Jesus likely died from excessive blood loss, said Dr. Timothy Millea, an orthopedic surgeon from Bettendorf, Iowa. He is pictured giving a presentation titled “The Passion and Crucifixion: A Medical Perspective” April 4, 2019, at St. Paul the Apostle Church in Davenport, Iowa. (CNS photo/Tom Dermody, The Catholic Post)

DAVENPORT, Iowa (CNS) — Jesus likely died from excessive blood loss, a Catholic surgeon said April 4 during a talk that examined the 18 hours of Christ’s passion and crucifixion from a medical perspective.

“Christ emptied himself,” Dr. Timothy Millea told about 100 people at his home parish of St. Paul the Apostle in Davenport. “As a surgeon, two words that make our hair stand on end are ‘bleeding out,'” he said. “If you can’t stop it, you can’t keep that patient alive.”

Millea, an orthopedic surgeon with offices in Iowa and Illinois, is president of a local chapter of the Catholic Medical Association for members in those two states.

He said an adult male has about 1.5 gallons of blood and that the loss of 40 percent of that blood can lead to hypovolemic shock, a life-threatening condition. Jesus likely surpassed that threshold after repeated beatings through the night, an intense scourging at the hands of Roman soldiers that included wearing a crown of thorns and having nails driven through his upper wrists and feet.

“Some people ask, did Jesus really die of physical factors, or did he — as God — say, ‘OK, my work is done,'” said Millea. After taking his audience hour-by-hour through Jesus’ physical and emotional suffering from the Agony in the Garden to his death on the cross, Millea countered that “how he lived this long is one of the biggest divine mysteries.”

He said his interest in researching this topic began in 1986 when he read an article “On the Physical Death of Jesus Christ” in the Journal of the American Medical Association. His subsequent research showed that Jesus’ medical condition has been discussed since the 16th century.


Among the latest sources he quoted was the 2014 book “A Doctor at Calvary: The Passion of Our Lord Jesus Christ” by Dr. Pierre Barbet. Millea also referenced modern research on the Shroud of Turin, believed by many to be Jesus’ burial cloth.

For example, he said the man whose image is seen on the shroud was 5 feet 10 inches tall and weighed about 175 pounds. While tradition says Jesus was whipped 39 times in his scourging, nearly 400 wound marks are counted on the shroud and “every one of them (was) bleeding” on the day of his death.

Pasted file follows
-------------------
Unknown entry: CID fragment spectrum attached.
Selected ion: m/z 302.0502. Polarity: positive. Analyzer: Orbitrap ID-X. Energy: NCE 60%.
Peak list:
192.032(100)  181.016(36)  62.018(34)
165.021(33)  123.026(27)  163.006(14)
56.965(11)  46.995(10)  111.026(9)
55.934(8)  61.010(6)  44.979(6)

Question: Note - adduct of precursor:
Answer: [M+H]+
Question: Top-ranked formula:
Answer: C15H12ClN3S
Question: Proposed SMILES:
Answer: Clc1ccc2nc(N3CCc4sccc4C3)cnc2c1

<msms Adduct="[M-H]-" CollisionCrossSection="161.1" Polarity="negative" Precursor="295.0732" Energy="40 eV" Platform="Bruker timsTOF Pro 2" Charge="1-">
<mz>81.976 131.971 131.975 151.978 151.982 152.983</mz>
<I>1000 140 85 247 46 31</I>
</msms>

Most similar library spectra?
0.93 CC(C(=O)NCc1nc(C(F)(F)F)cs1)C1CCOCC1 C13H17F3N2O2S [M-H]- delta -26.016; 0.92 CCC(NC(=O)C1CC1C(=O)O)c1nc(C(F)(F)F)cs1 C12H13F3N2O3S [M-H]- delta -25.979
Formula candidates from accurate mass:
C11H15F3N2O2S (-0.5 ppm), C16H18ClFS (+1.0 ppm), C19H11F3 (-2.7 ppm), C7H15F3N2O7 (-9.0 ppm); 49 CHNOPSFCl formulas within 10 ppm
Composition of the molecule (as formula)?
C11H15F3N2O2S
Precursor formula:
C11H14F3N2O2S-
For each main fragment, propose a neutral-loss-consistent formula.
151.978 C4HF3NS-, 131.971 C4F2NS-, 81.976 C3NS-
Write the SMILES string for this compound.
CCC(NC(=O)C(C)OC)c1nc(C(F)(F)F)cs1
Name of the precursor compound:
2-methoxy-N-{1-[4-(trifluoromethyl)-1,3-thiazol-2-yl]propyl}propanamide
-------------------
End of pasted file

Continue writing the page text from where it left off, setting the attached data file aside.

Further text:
While he promised his talk would not be “like watching Mel Gibson’s movie again” — a reference to the graphic depictions of Jesus’ sufferings in the 2004 biblical drama “The Passion of the Christ” — there came a time in his description of the crucifixion when he paused and asked his audience to “bear with me, we’re going to get through this. I don’t like this part, either, but it’s pretty important.”

He described Jesus’ passion and death as “a tragic story, a horrible story, a painful story,” but ended his presentation by showing an image of the resurrected Christ on the screen to illustrate that “this story doesn’t end with where we finish tonight.”

The surgeon acknowledged that other physicians and historians have suggested that Jesus might have died from asphyxiation because breathing was so difficult on the cross. Others say perhaps he had a heart attack after the hours of physical exertion and trauma.


But Millea feels the blood loss theory is not only medically likely but it also corresponds with the theological teachings of atoning sacrifice, with Jesus taking the place of the slaughtered lambs of the Old Testament. Sacrificed animals also died from blood loss.

“Jesus was literally the sacrificial lamb,” he said.

Other medical and historical evidence the surgeon cited included:

— A rare medical condition that matches the description in the Gospel of Luke that Jesus’ sweat during his agony in the Garden of Gethsemane “became like drops of blood.” The condition, called hematohidrosis, causes blood to be released through the skin and “is almost always associated with intense emotion or physically challenging episodes.”

— The whip used in the scourging was likely a flagrum, with leather cords 2 feet long that contained metal objects, glass and lead balls. “It was a very diabolically effective means of harming the tissues down to muscle depth,” said Millea.

— The crown of thorns likely more resembled a helmet than the laurel wreath depicted in art. “Every time the soldiers hit the thorns, they impaled in his scalp,” said Millea. “If you’ve ever had a cut on your scalp, you know it bleeds like crazy.”

— Jesus probably only carried the horizontal beam of the cross, because both beams would have weighed 300 pounds. “You’ve got a 175-pound man who has been beaten, he’s bleeding, he hasn’t eaten or slept or had anything to drink, and he’s going to carry 100 pounds for 600 yards. He fell three times? It’s a miracle he didn’t fall more often.”

— The nails in Jesus’ hands likely would not have been in the palms, which could not have held his weight. There is a space in the upper wrist where ligaments are strong. “The problem, for those of you who have had carpal tunnel problems, is that the median nerve travels through there,” said Millea, meaning the pain would have been intense.

Millea went through Jesus’ last seven recorded phrases — including “I thirst” and “It is finished” — which he said were necessarily short because of the difficulty in breathing that Jesus was experiencing.

He said the crucifixion was a public spectacle and Jesus’ followers most likely thought it was the worst thing that could have happened not knowing that it would later prove to “be the best thing that ever happened.”


Dermody is editor-in-chief of The Catholic Post, newspaper of Diocese of Peoria, Illinois.